Margaret opened her eyes, confused by the scent of the lilies, all wrong. How long had she been drifting? Nia was talking, something about her books—no, she’d already decided about the books, Nia knew that—dust, she was saying they should dust the bookshelves. She was perched on the arm of the chair, pulling something from the back corner of the shelf, where Margaret kept her grandmother’s three-volume Montaigne. She clutched at the fact of the books, their ochre covers and deckle edges and gentle mildewed smell. She was still here.

Nia’s voice was a weak light cutting through the fog. “Maybe Joe and the girls should dust when they come over tomorrow. They’re going to come early to supervise, so I can just sit and talk with you or wrangle guests or whatever you need, okay?”

A Maine morning, sea and sky muddled gray. She’d picked her way from the beach to a small piney island across a stretch of seafloor low tide had left bare.

Her sister’s spontaneous visit, the question Margaret had been putting off, the second figure she’d removed from the island—all slipped into focus.

“Nia. You told me these plans already. Last week.”

“I know, but they say that short-term memory goes—”

“Mine hasn’t.” She mustered all her older-sister authority. “You’re dancing around some bad news, counselor. Spit it out.”

Nia circled to the left side of the bed and sat down on the floor. Summers when they were younger, she used to sit like this, head against the mattress, long legs stretched out, rambling through bits of news and jokes while Margaret laid out her suitcases on the bed, packing to go back to college or graduate school. Even back then, she was fitting herself along the contours of her elder sister’s separate life.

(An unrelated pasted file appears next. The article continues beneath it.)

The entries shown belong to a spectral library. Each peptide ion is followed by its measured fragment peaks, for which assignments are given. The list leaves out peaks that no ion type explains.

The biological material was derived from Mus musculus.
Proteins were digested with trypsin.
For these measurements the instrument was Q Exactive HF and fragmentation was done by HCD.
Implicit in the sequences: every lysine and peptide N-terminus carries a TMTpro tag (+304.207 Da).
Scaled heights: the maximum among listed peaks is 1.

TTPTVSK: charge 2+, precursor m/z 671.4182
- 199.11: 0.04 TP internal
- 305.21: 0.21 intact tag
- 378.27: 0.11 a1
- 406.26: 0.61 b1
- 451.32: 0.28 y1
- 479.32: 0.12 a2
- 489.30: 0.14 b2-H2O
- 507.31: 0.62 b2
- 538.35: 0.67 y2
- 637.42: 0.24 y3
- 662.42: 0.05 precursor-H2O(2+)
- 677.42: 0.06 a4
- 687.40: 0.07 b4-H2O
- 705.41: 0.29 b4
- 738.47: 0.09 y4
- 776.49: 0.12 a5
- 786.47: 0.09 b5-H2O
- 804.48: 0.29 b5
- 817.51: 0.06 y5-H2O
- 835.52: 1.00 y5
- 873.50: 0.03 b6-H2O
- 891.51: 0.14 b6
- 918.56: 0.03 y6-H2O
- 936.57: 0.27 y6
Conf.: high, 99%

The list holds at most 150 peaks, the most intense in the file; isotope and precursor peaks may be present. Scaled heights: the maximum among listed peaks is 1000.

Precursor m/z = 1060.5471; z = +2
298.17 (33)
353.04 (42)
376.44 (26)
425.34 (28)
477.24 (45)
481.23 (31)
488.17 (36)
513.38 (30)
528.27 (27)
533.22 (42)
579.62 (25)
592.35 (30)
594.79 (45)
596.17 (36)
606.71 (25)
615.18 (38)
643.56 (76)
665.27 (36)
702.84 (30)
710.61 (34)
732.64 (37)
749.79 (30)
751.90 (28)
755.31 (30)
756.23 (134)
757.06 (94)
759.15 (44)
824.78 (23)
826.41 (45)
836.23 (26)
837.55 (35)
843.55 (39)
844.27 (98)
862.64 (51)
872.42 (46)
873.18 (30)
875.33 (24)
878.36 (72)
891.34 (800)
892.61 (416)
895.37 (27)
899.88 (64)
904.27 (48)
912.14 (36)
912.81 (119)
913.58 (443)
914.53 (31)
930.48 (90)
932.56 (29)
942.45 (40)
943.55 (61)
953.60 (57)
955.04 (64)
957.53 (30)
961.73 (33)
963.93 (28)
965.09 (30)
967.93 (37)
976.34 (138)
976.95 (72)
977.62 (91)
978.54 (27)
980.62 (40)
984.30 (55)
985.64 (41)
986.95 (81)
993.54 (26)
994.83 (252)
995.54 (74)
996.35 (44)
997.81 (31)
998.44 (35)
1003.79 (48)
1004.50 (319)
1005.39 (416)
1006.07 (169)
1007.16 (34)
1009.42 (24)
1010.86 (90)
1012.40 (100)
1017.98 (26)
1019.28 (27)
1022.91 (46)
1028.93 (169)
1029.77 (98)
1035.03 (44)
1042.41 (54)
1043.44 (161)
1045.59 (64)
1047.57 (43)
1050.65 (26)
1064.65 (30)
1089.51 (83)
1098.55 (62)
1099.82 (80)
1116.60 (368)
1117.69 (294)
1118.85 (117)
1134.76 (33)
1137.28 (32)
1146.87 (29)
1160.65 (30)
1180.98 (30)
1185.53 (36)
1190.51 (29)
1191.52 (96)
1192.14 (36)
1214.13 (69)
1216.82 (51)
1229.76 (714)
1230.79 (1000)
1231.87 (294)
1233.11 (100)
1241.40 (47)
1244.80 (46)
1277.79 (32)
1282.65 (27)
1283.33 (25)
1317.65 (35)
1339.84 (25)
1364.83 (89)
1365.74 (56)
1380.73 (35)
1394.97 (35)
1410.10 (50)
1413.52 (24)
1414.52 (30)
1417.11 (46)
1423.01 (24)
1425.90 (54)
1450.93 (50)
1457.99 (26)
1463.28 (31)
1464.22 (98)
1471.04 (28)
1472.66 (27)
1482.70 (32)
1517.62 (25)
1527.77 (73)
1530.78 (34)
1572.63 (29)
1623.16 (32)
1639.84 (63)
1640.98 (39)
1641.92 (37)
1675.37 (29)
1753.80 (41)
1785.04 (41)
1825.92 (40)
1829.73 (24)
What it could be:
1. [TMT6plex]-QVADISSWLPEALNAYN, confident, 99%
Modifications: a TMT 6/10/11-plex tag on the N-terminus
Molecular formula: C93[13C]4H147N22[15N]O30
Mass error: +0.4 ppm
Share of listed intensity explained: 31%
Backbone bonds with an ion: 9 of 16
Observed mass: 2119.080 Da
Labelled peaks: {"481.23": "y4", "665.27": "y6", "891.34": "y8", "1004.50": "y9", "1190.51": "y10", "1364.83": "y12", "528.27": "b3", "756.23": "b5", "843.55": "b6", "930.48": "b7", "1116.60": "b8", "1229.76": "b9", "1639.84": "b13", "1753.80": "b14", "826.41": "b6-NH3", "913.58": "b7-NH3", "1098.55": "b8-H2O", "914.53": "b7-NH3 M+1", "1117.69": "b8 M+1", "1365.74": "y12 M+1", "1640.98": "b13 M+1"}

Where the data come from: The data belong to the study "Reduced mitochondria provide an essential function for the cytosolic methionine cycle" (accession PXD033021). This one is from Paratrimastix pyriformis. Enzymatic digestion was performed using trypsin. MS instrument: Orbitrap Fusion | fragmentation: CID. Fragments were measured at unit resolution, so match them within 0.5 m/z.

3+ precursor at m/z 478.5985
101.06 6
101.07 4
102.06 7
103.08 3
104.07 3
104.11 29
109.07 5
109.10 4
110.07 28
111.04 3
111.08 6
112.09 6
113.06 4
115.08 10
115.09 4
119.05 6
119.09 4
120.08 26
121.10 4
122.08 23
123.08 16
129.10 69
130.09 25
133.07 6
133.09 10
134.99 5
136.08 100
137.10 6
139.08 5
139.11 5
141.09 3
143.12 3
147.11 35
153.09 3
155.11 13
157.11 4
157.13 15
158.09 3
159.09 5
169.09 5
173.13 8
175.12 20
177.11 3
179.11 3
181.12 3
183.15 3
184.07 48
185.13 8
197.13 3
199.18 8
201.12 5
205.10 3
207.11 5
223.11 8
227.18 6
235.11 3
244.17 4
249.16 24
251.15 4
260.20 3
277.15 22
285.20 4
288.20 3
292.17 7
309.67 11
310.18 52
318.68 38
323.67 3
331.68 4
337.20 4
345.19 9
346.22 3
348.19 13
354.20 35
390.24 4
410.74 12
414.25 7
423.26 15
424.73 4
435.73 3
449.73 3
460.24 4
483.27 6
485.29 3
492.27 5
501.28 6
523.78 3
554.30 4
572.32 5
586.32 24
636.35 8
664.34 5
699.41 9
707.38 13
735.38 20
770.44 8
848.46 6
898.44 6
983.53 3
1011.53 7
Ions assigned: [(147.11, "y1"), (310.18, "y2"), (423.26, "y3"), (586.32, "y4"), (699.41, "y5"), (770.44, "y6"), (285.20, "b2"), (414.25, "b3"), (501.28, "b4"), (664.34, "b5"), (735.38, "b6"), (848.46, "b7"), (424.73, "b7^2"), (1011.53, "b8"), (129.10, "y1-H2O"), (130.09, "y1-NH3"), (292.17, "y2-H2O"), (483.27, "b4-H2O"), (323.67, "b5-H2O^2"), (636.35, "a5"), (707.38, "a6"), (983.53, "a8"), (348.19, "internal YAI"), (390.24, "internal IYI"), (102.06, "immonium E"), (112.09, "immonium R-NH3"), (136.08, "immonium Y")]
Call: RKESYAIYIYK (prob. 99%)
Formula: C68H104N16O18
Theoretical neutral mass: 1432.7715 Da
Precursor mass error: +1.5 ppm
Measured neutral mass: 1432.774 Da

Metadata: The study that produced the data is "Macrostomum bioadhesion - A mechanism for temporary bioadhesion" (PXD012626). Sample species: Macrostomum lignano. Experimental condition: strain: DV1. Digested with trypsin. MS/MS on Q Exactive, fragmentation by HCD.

Margaret ran her hand over Nia’s hair, still soft, now impeccably highlighted. How much labor went into being a woman, she reflected. How much more for Nia, too. By her sister’s age, Margaret had been working from home for decades; she slipped easily into the invisibility expected of older women. Nia couldn’t. Or wouldn’t, maybe. Margaret found it hard to tell, and was ashamed she didn’t know her sister’s mind the way she knew—

Nia caught her hand and pressed it lightly, tracing her knuckles with the barest touch of her fingertips. “I talked to Nathaniel,” she said. Their brother’s name unfurled between them, a banner for a lost cause. “He’s not coming.”

So. Here was the answer to the question she’d dreaded to ask. For months Margaret thought she’d be prepared. Foolishness, foolishness; hadn’t eighty years of learning other lives taught her better? She had hurt him, true. But she’d convinced herself it was long enough ago, marriages and children and illnesses and deaths ago. He’d had his justice, left her to face this last shore alone. But justice wasn’t enough. We’re all selfish when it comes to love.

“Is he happy?” she asked after a minute.

“Mostly, I think.”

Ignoring the pain, she nodded, determined to be satisfied.

A while later Nia stood up, kissed her, and left for work. She noticed the wet blue flowers along the walk this time, stepped over them with a dancer’s thoughtless elegance.

Margaret couldn’t make the nurse understand how she wanted the lilies disposed of. When she gave up, the nurse tossed them outside, where the wind blew them across the lawn. For the rest of the day Margaret watched from her bed as they crisped in the sun, until the anthers became licks of flame in little heaps of sand, until she tasted salt.

 

About the author

Carolyn Oliver

Carolyn Oliver’s writing has appeared or is forthcoming in The Greensboro Review, The South Carolina Review, Day One, Tin House’s Open Bar, Gulf Stream, Booth, and elsewhere. A graduate of The Ohio State University and Boston University, she lives in Massachusetts with her family. Links to more of her writing can be found at carolynoliver.net.